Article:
What's interesting about Rise of Legends is that the developers used their design model from Rise of Nations as a template for this. So the mechanics of territories, attrition and using research were the same. However the three races each twisted them to their own design providing more strategic options.

Research which was handled from the library in Rise of Nations was folded into the city designs. Each city could be upgraded with districts that represent different aspects of growth which in turn unlock new functionality or advantages. So there were essentially two upgrade paths: The more districts you put on a city and what kind of districts.

Another major change from Rise of Nations was the greater personality of the sides. Instead of having all the basic unit types and researches the same for each side, Rise of Legends when with completely unique units and researches for each.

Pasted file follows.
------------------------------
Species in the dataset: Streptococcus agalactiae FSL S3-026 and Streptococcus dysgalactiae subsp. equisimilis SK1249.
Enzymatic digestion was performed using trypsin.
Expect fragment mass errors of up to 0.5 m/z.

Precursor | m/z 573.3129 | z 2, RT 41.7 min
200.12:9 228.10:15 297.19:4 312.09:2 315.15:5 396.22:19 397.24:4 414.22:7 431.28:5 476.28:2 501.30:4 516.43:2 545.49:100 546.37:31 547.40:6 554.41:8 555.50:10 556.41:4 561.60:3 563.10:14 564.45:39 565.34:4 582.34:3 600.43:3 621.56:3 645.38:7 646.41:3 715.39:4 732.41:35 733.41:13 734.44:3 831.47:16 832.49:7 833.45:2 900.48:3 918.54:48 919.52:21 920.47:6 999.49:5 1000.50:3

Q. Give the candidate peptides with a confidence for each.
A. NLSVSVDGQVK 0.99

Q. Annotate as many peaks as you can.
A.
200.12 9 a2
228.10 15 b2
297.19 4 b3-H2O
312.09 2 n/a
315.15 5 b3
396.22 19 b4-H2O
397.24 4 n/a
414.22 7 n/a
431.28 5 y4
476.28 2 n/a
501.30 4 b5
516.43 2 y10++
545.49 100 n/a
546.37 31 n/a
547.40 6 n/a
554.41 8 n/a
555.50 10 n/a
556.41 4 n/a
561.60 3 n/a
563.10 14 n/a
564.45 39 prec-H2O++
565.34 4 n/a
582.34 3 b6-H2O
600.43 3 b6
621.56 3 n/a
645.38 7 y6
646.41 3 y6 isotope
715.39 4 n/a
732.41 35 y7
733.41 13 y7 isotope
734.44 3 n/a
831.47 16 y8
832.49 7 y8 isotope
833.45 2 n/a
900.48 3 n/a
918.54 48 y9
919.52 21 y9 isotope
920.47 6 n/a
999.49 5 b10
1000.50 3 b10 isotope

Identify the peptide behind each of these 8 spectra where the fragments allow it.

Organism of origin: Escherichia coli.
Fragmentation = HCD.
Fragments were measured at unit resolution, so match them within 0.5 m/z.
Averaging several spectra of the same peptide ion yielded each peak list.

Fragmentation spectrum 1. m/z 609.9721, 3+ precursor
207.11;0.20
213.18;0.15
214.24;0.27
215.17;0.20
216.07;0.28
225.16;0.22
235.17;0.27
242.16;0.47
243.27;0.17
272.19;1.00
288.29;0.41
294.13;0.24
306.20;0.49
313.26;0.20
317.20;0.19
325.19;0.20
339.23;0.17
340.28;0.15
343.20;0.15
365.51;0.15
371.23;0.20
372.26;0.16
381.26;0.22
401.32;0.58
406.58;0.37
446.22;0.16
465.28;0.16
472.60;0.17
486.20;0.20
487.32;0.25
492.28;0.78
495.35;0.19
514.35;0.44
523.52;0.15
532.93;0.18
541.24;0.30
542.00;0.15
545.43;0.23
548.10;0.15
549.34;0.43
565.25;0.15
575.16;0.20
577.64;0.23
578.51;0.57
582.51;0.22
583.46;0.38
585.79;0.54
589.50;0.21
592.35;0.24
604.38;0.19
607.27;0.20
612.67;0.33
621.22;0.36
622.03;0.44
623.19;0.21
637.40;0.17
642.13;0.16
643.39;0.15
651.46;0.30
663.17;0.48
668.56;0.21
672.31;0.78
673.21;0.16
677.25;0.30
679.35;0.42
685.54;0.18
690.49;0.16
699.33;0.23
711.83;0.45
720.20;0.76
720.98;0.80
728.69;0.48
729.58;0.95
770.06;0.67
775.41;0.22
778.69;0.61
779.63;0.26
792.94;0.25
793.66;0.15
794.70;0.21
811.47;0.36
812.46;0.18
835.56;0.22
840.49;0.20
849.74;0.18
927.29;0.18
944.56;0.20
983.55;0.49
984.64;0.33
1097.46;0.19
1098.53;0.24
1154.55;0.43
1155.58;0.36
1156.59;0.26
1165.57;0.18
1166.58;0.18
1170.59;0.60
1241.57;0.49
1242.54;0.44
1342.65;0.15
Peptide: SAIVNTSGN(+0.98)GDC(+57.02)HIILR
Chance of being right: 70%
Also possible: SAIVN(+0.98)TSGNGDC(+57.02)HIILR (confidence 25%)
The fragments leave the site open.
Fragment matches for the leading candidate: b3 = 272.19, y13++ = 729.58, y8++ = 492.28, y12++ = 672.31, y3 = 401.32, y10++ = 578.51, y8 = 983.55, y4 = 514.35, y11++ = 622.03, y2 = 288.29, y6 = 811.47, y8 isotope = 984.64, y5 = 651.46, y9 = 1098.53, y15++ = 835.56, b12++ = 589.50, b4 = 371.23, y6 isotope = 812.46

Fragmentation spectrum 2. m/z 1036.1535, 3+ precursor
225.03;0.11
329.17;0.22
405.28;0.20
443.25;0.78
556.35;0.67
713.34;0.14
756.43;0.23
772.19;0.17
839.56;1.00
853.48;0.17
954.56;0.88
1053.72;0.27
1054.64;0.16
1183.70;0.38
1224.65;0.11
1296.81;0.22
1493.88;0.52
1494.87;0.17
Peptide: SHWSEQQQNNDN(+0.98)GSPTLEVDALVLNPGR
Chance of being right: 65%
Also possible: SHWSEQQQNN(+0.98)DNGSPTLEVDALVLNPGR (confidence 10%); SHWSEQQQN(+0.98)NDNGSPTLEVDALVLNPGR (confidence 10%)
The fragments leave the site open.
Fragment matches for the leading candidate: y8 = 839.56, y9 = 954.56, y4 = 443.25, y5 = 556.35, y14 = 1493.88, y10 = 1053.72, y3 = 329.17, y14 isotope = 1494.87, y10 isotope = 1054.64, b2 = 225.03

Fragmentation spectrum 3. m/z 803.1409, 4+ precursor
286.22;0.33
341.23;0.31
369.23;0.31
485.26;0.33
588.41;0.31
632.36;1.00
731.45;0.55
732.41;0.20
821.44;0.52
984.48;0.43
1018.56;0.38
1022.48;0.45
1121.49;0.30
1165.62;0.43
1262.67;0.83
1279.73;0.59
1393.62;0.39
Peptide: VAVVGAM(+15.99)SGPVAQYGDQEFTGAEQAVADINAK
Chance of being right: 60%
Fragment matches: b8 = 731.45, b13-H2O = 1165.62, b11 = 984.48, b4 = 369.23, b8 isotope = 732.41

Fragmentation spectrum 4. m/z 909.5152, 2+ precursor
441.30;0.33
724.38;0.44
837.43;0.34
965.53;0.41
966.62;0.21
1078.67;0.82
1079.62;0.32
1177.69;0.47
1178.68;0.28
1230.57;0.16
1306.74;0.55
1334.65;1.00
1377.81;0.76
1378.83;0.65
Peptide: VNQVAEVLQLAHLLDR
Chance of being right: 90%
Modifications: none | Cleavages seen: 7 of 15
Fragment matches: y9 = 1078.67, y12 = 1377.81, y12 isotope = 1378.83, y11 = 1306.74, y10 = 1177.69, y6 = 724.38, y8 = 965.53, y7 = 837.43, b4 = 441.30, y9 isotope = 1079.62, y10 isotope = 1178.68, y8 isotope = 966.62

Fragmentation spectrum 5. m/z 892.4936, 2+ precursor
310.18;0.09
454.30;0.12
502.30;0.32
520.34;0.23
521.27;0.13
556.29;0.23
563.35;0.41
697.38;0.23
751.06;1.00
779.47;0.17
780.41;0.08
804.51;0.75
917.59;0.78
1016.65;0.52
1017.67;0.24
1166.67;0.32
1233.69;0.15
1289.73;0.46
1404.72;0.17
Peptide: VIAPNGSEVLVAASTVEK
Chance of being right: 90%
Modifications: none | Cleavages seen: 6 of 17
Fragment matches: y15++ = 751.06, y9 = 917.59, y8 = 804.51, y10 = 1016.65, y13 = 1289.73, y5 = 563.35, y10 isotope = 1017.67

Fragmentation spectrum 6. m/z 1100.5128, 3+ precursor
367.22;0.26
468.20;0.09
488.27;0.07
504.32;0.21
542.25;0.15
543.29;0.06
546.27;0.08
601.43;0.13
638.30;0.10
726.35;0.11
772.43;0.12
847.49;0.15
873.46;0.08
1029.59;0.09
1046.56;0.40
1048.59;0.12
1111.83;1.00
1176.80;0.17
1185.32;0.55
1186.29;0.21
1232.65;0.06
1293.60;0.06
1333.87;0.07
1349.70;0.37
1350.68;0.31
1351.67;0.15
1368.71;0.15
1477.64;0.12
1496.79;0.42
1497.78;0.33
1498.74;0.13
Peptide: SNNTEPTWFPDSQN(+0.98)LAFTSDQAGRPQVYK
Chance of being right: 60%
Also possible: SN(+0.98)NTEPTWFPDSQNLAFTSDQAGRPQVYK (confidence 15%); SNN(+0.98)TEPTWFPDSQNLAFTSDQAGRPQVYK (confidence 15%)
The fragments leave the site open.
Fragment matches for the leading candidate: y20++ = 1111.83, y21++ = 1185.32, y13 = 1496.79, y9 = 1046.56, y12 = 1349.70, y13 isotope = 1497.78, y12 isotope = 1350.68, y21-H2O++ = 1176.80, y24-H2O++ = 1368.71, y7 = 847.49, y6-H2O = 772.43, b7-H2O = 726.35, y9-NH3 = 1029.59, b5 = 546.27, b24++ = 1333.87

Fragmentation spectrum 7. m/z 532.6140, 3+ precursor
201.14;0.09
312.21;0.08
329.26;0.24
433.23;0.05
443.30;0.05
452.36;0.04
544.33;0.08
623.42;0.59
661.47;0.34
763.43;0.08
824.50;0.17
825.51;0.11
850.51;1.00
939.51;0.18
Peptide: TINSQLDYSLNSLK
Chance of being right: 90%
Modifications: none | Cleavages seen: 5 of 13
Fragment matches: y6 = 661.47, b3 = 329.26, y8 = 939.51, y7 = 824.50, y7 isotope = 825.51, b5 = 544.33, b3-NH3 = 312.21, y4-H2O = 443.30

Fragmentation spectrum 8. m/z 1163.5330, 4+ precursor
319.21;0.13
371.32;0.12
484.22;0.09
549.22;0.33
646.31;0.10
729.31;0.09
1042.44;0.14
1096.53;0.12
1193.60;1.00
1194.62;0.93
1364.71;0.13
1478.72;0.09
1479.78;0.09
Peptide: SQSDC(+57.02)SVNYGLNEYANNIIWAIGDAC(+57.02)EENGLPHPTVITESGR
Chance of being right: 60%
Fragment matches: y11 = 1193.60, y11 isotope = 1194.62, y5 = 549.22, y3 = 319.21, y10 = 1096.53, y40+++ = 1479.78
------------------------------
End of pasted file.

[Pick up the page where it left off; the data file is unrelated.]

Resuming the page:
The Alin could place summoning circles down on almost anywhere on the map that would act as unit spawns and the Vinci would be able to unlock machinery to help them.

Rise of Legends

Rise of Legends, originally posted on Gamespot.com

Elements like super units and heroes altered the pacing and flow of Rise of Legends compared to Rise of Nations

Keeping with the personalities, you also had hero units that appeared both in singleplayer and multiplayer. These units could level up, unlock new abilities and could lead your armies. This also added a level of micro management which I'll be coming back to in a minute.